Ancient Monuments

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Hut circle village 600yds (548m) south east of Swincombe

A Scheduled Monument in Dartmoor Forest, Devon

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Latitude: 50.5345 / 50°32'4"N

Longitude: -3.9111 / 3°54'39"W

OS Eastings: 264659.935104

OS Northings: 72270.249816

OS Grid: SX646722

Mapcode National: GBR Q7.NP46

Mapcode Global: FRA 27PN.B3H

Entry Name: Hut circle village 600yds (548m) SE of Swincombe

Scheduled Date: 14 January 1970

Source: Historic England

Source ID: 1002593

English Heritage Legacy ID: DV 747

County: Devon

Civil Parish: Dartmoor Forest

Traditional County: Devon

Lieutenancy Area (Ceremonial County): Devon

Church of England Parish: Holne St Mary the Virgin

Church of England Diocese: Exeter


An unenclosed stone hut circle settlement 1080m south of Sherberton.

Source: Historic England


This record was the subject of a minor enhancement on 11 November 2015. This record has been generated from an "old county number" (OCN) scheduling record. These are monuments that were not reviewed under the Monuments Protection Programme and are some of our oldest designation records.

An unenclosed stone hut circle settlement situated on the lower north facing slopes of Down Ridge overlooking the River Swincombe. The settlement survives as a scattered group of up to 21 stone hut circles situated downslope of the terminal reave of the Dartmeet coaxial field system and within a field from a later newtake. The hut circles vary in size internally from 2.8m up to 7.5m in diameter and are defined by generally low double faced or rubble walls. The entrances are not usually clearly defined, but most of the huts have been terraced into the slope. Two of the huts are linked by a boundary wall, two have clear annexes, one has an interior wall and one more appears to have a partial outer attached courtyard. Layers and deposits associated with this settlement such as yards, middens, floors and more ephemeral domestic and agricultural structures in and around the settlement are preserved as buried features.

Further archaeological remains survive within the vicinity of the monument, some are scheduled, but others are not currently protected and these are not included within the scheduling because they have not been formally assessed.

Source: Historic England

Reasons for Scheduling

Dartmoor is the largest expanse of open moorland in southern Britain and, because of exceptional conditions of preservation, it is also one of the most complete examples of an upland relict landscape in the whole country. The great wealth and diversity of archaeological remains provide direct evidence for human exploitation of the Moor from the early prehistoric period onwards. The well-preserved and often visible relationship between settlement sites, major land boundaries, trackways, ceremonial and funerary monuments as well as later industrial remains, gives significant insights into successive changes in the pattern of land use through time. Stone hut circles and hut settlements were the dwelling places of prehistoric farmers on Dartmoor. They mostly date from the Bronze Age, with the earliest examples on the Moor in this building tradition dating to about 1700 BC. The stone-based round houses consist of low walls or banks enclosing a circular floor area; remains of the turf or thatch roof are not preserved. The huts may occur singly or in small or large groups and may lie in the open or be enclosed by a bank of earth and stone. Although they are common on the Moor, their longevity and their relationship with other monument types provide important information on the diversity of social organisation and farming practices amongst prehistoric communities. They are particularly representative of their period. Despite some reduction in the heights of the walls through agricultural activity the unenclosed stone hut circle settlement 1080m south of Sherberton survives comparatively well and is on quite a large scale and indicates a different approach to settlement and field system layout than the coaxial field system with which it is closely associated. It will contain important archaeological and environmental evidence relating to its construction, development, the uses of the buildings, social organisation, agricultural practices and domestic arrangements especially since some of the more ephemeral remains may be preserved within and between the buildings themselves, and this will also show the overall landscape context of the settlement.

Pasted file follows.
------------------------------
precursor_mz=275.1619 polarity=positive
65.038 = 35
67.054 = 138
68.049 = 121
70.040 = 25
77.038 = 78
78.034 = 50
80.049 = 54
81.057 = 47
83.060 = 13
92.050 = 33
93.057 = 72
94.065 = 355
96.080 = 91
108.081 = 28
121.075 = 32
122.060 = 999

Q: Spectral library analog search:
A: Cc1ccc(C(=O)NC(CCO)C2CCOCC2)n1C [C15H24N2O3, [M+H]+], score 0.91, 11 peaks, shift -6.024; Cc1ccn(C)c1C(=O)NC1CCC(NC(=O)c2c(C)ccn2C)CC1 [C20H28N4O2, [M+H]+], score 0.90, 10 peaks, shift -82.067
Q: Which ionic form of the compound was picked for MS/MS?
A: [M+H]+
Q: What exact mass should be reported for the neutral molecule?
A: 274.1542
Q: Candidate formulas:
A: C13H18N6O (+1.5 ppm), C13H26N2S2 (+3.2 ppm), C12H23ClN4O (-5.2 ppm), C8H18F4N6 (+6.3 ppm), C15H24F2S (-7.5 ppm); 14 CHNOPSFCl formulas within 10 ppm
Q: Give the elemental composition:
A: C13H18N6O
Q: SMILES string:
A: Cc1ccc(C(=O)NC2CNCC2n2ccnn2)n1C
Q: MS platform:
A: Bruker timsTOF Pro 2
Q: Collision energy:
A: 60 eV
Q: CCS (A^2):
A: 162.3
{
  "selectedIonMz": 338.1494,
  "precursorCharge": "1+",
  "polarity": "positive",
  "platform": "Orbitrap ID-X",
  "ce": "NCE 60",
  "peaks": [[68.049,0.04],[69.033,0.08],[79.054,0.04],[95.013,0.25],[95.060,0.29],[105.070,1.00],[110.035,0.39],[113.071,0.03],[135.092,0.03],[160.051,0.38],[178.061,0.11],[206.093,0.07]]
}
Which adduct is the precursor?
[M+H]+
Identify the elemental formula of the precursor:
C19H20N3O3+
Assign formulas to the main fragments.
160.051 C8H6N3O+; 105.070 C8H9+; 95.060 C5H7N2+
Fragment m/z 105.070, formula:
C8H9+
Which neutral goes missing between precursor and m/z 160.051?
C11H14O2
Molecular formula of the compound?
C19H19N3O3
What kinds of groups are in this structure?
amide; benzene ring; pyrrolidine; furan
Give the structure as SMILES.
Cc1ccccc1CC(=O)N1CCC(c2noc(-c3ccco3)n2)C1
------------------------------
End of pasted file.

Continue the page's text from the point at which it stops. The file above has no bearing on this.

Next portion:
Source: Historic England


Books and journals
Butler, J, Dartmoor Atlas of Antiquities, Volume Four – The South-East , (1993), 206 - 207
PastScape Monument No:-443364

Source: Historic England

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